CITB having ‘little or no impact’ in providing training to SMEs
An independent survey into the Construction Industry Training Board (CITB) has criticised the body for having “little or no impact on its primary mission of encouraging the provision of training” among the sector’s SMEs.
Research released today by Hudson Contract found that only 9 per cent of SMEs receive funding for training employees from CITB, and of that 9 per cent, only half receive the full cost of training.
The survey also found that 60 per cent of levy payers provide training without CITB grant funding.
Hudson said that, despite its collecting almost £200 million in levy from the sector, the research shows the CITB is “increasingly irrelevant” to an industry striving for growth
It added that SMEs pay twice as much levy as larger firms in the sector yet have less power to influence the CITB.
Ian Anfield, managing director of Hudson Contract, said: “Despite spending millions on websites, roadshows and PR, the CITB’s influence on training provision is negligible. In reality, the CITB is a hapless bystander while SMEs get on with the day job. More and more stakeholders are questioning whether there is a need for a levy and grant system at all. This needs an answer.”
Hudson, with support from the Association of Independent Professionals and the Self Employed (IPSE), commissioned YouGov to study the views of SMEs in the sector.
Further results from the research revealed:
- Only 35 per cent knew that the CITB collects the levy and distributes grants. Even among levy payers specifically, only two thirds were aware of this.
- More than half of the firms interviewed have either no knowledge or no opinion of the CITB levy’s effectiveness in ensuring training and skills development.
- 71 per cent say the possibility of a CITB grant to cover training does not influence decisions to send workers on a training course; and a mere 2 per cent say a CITB grant is the main reason for training.
- 38 per cent of firms would continue training even without the possibility of a levy grant.
Hudson said the CITB’s own accounts show that large businesses receive a 92 per cent return on their levy payment, whereas small and micro sized businesses receive 61 per cent and 52 per cent respectively. Of those who say that they find it difficult to claim back grants, 55 per cent say that the reason for this is that they do not have an administrator to support them, while 50 per cent say the process is too complicated.
Anecdotally, many of Hudson’s SME clients have identified the bureaucracy associated with the CITB grants as a barrier to accessing grants, whereas large firms are able to employ administrators whose sole role is to wade through the red tape.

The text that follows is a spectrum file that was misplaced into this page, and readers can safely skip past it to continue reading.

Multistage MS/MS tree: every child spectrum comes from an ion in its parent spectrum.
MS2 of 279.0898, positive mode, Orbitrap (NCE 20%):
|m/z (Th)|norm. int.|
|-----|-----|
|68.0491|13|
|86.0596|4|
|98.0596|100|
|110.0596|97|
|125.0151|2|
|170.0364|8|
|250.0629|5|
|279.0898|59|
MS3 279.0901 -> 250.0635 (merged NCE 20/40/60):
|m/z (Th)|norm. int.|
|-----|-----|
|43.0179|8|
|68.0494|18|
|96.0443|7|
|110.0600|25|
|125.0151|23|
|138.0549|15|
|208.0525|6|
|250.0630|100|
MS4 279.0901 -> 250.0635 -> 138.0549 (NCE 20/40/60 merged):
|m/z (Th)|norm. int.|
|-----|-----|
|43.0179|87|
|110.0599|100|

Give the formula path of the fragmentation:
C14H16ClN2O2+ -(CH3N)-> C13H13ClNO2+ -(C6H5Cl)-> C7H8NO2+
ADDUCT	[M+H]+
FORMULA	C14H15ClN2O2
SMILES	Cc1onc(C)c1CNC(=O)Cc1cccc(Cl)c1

Anfield added: “Training is absolutely vital if the construction industry is to thrive and deliver our country’s much needed infrastructure and house building programmes. As the backbone of the industry, SMEs play a crucial role in this. Yet not only is the CITB offering scant support to SMEs, it is actually putting obstacles in their way by collecting a levy and passing most of it on to major contractors. Those with the narrowest shoulders bear the toughest burden. That is bad for business and bad for the industry.”
Steve Radley, director of policy at CITB, told Scottish Construction Now: “The Hudson’s survey highlights some important issues, which we have already acknowledged and are addressing.
“We are working closely with our industry to design a new grants scheme that helps construction meet its skill needs and to ensure smaller firms get the support that they need.
“As a first step, we’ve already worked with employers to design and launch a new Skills and Training Fund to give project funding of up to £5,000 for employers with less than 50 employees.
“Over the last 12 months, 442 small, medium and micro-sized firms have collectively received £1.9m in training funding, and their feedback has been very positive.
“We know that we need to make our support much more accessible to firms of all sizes. At the same time, the Hudson’s survey, which includes only a small number of actual levy payers, doesn’t tells us the whole story.
“Our own independent research, based on a much larger sampler of levy registered employers shows that 72 per cent of employers consider the CITB Levy is important for the industry.
“In addition 63 per cent of employers (and 71 per cent of small firms) think that if CITB did not exist, training levels would drop and fewer apprentices would be recruited.”